RESTON, Va. — The United States is in a new Cold War era. It may be a bold statement, but it is one that the vast majority of attendees at the CyberSatGov conference agreed with on Wednesday, by a show of hands.

In a discussion here about geopolitical threats in the space environment, a group of speakers from the Defense Intelligence Agency, MITRE, and Johns Hopkins University analyzed the threat landscape. While Russia is top of mind in terms of threats because of the recent ASAT test and the war in Ukraine, some experts are more concerned about China. 

Sam Visner of MITRE Corporation, said that China worries him more than Russia because of the nation’s integrated, global strategic approach and how it could extend to space. Visner believes China is working to make its surveillance state global. China sees cybersecurity as the protection from outside information, versus protecting information, he said.  

“As [China tries] to build a global information and technology infrastructure, that infrastructure can allow other countries to adopt their digital authoritarian regime,” Visner says. “If China attempts to extend this infrastructure into space — they’re going to build their own LEO satellite constellation — then they’ll be using space as a way to reinforce this digital authoritarian rule and their version of the international system. [Their system] exists in stark contrast to the international system that we and other liberal democracies have attempted to support.”

John Huth, chief of the Office of Space and Counterspace for the Defense Intelligence Agency, also emphasized China’s focus on information, cyber and space. He pointed to China’s creation of the Strategic Support Force (SSF) in 2015 as the fifth branch of the military, centralizing space, cyber, and electronic warfare capabilities. 

“They became more formalized,” Huth said. “It’s that information aspect that we really emphasize. They are also clearly in an economic boon to be able to carry out what they’re carrying out, where Russia is more conservative, more constrained.”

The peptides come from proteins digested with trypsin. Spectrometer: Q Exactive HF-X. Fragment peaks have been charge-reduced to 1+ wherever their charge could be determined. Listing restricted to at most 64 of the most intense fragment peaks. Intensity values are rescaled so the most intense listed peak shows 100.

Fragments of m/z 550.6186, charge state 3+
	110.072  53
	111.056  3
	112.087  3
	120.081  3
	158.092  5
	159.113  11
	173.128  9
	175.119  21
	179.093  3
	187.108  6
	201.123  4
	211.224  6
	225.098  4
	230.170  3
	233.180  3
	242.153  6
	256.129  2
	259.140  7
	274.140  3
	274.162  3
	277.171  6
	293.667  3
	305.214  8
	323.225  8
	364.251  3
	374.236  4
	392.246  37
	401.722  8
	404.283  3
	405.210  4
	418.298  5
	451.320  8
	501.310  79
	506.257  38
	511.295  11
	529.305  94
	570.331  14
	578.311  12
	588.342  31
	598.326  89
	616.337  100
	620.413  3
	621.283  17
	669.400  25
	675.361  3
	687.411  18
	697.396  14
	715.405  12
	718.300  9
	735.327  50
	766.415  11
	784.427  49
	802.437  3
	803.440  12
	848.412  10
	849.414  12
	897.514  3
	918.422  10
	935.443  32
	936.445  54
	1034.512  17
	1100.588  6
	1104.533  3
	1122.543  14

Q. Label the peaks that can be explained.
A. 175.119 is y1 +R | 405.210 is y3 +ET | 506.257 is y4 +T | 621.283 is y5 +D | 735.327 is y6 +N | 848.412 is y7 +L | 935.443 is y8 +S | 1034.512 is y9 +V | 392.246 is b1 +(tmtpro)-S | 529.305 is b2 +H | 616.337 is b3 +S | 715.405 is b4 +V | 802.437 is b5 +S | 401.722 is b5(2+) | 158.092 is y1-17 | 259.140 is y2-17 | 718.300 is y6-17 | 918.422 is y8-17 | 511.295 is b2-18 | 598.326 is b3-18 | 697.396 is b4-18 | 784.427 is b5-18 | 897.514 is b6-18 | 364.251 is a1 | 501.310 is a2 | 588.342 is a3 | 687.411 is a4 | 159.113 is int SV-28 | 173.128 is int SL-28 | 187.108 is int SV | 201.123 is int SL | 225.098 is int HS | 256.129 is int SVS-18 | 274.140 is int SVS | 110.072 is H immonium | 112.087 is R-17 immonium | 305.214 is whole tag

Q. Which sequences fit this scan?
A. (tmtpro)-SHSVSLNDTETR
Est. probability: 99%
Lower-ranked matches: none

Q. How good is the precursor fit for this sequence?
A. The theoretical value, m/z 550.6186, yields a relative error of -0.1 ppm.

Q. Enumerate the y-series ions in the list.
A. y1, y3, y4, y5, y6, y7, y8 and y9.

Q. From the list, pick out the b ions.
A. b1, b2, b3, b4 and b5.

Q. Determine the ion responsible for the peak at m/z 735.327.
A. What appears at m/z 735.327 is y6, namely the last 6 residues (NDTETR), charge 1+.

Visner outlined key differences between the current situation and the Cold War, in which there were signals of what countries considered red lines not to cross, followed by confidence building measures to avoid conflict. Those red lines do not exist in the same way today, he said. 

The U.S. needs to define its red lines in terms of space systems, Visner argued. This is a pressing issue — just last week, a Russian official said U.S. and allied commercial satellites could become targets if they are involved in the war in Ukraine. 

“We are increasingly dependent on our space systems. I would argue that space systems are critical to our economic and national security. Assuming we believe that, we have to understand what are the red lines associated with attacks or exploits against them,” Visner said. “Since we haven’t yet established that firmly and in a way that is sufficiently transparent that our potential adversaries know — this differs from where we were in the Cold War. It leads to the possibility of greater instability and miscalculation.” 

Gregory Falco, assistant professor at Johns Hopkins University who studies critical infrastructure and space systems and was involved in creating Space Policy Directive-5, said Iran could be a “sleeping giant” in terms of space that gets ignored while the U.S. is concerned about Russia and China. The nation has demonstrated space capabilities, intellect, and passion about space. 

Overall, Falco said he has seen “a huge uptick in interest from [other countries] in getting American access to technology, intellectual power, and research,” Falco said. He shared an anecdote that he and other academics track where people are reading their research, and it’s often from outside of the U.S. In the past couple of weeks, he has only received hits from Russia. Others report views from China. “It’s actually very few hits ever from the U.S., no one cares,” he joked. 

When it comes to the global race for capabilities, Falco believes the U.S. has a more dynamic innovation and creativity ecosystem that allows the nation to see 10 to 20 years into future technology developments, versus some other countries. But at the same time, the U.S. should also be cautious about who it allows into its “intellectual home,” Falco cautioned. 

“I’m not trying to say we should keep foreigners out. But we need to figure out how to keep them in the country, the folks who want to make contributions to our national security and intelligence capabilities in space,” Falco said. “You can’t just send them back with a PhD after building out some cool stuff and then [take] it back to Europe or Asia, or wherever. We need to think about how to keep what we are good at here. I don’t think we are doing that right now.”